Improvements for pipes of St. Lucia’s Water Supply with planned repairs to the John Compton Dam
The Caribbean Development Bank is supporting St. Lucia’s efforts to deliver a reliable, climate resilient supply of potable water to the northern districts of the island by providing USD14.8 million to fund improvements to the John Compton Dam and operations of the Water and Sewerage Company of St. Lucia (WASCO).
The supply of potable water from the dam has been unreliable with more than 93,000 residents and the many businesses that operate in the northern districts having to endure severe water shortages every two to three years. With shortages due to the underperforming dam, residents, hotels, schools, and medical facilities within the serviced area have had to cope with disruptive rationing.
When heavy rainfall occurs, another problem is created as watercourses are susceptible to siltation which impacts significantly on water quality. Heavy rainfall has, on occasions, also triggered landslides which have damaged intake structures and transmission mains, leading to water outages to major systems.
The Government of St. Lucia is seeking to arrest this problem through a programme of infrastructure upgrading, as well as by boosting the organisational capacity building of WASCO. The project includes removing and disposing of sediment from the dam and installing monitoring instrumentation. WASCO will also be strengthened by measures to improve: its financial management; capacity to plan for climate change impacts; and ability to incorporate gender specific needs in its planning. A rainwater harvesting initiative will also be undertaken in the village of Tete Chemin.
“The John Compton dam has been significantly affected by siltation since a 2010 event. This project will restore the capacity of the dam and address the causes of siltation. This, together with the improvement of the operations of WASCO, will create long term benefits to St. Lucia. With the dam back to full capacity we expect that rationing and shortages may occur every one in ten years, instead of its current rate of two out of every three years,” said Andrew Dupigny, CDB’s Director of Projects (acting).
CDB’s 2011 St. Lucia Gender Assessment, identified that women, men and children who do not have basic amenities; including piped water in their homes; spend an inordinate amount of time fetching water, and on household work. In some instances, these difficulties place pressure on the time available for breadwinners in the household to actively participate in the labour market and thereby contribute to economic growth in the country.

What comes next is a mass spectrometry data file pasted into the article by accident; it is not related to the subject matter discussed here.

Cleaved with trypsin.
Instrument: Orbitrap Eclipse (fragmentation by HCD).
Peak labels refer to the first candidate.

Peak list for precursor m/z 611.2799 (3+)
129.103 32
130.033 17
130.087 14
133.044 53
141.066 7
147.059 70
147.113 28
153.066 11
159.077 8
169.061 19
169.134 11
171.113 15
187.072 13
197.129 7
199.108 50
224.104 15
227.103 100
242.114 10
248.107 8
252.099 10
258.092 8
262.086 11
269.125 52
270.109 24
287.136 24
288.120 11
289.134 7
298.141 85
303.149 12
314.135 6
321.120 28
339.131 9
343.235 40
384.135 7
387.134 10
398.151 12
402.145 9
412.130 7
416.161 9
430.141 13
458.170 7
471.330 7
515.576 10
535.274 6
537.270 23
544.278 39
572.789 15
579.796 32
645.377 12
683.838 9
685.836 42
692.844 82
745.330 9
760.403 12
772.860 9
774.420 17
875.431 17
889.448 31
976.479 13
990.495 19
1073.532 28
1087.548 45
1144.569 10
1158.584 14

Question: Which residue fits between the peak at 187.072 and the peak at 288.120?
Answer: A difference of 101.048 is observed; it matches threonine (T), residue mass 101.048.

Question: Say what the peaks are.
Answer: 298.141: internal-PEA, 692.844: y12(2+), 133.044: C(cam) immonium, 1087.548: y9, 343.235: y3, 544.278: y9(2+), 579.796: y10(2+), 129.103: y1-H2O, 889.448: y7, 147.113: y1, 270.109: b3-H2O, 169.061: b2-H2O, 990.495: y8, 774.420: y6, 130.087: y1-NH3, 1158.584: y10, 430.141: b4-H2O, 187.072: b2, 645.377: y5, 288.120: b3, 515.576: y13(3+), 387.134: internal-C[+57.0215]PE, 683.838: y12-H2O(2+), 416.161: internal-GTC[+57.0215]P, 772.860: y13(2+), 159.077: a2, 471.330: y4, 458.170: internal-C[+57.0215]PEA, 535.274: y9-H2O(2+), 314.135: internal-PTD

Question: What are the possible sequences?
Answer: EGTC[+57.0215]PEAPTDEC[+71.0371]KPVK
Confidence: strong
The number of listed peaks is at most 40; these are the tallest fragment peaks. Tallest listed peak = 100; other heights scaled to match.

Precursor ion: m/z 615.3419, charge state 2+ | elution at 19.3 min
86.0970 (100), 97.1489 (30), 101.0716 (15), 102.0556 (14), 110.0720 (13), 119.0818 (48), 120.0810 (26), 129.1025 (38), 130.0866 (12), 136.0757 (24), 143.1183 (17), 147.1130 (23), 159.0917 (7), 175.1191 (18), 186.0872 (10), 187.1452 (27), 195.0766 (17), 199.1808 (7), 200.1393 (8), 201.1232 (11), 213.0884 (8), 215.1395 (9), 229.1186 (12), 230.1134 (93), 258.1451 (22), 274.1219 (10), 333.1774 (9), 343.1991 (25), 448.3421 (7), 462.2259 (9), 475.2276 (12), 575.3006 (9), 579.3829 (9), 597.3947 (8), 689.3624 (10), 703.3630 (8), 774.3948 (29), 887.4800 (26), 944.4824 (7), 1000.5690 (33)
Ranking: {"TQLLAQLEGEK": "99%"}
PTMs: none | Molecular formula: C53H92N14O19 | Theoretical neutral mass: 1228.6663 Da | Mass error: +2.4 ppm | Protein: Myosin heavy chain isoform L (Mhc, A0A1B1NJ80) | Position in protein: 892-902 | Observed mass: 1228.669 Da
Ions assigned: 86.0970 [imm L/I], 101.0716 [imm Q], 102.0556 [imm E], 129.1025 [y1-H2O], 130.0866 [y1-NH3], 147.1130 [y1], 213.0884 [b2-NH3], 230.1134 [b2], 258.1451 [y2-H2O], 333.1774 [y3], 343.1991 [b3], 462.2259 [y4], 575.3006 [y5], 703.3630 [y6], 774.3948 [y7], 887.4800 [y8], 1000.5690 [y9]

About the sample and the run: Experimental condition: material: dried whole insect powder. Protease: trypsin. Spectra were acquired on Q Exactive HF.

Unreliable water supply strains household budgets as residents either have to purchase bottled water or pay for water fetched from sources outside of the community. Such inconveniences lower productivity in ways such as late arrival for work and school. In some cases, schools are closed early because there is no water.
The proposed improvements to the water system should significantly reduce these problems and move St. Lucia even further along in the process of providing safe drinking water to 100% of its population, especially those comprising the diverse communities of Castries and in the north of the island.
“The approval of this project is significant for St. Lucia because the dam is right now running at less than 50% capacity and has about one month supply of water. Improving the performance of the dam is critical to expansion of economic activity in St. Lucia,” said Tracy Polius, Permanent Secretary, Department of Planning and National Development, Ministry of Finance, Economic Affairs and Social Security and member of the CDB’s Board of Directors.
An efficient and sustainable water sector is central to St. Lucia’s long term developmental goals, and is a priority area for capital investment by the Government. The proposed project supports the strategic development of the country’s economy by increasing the reliability of the water supply to the main economic and commercial districts, and seeks to ensure that all citizens benefit from safe and reliable access to the resource in order to achieve the high quality of health and sanitation, so vital to all societies.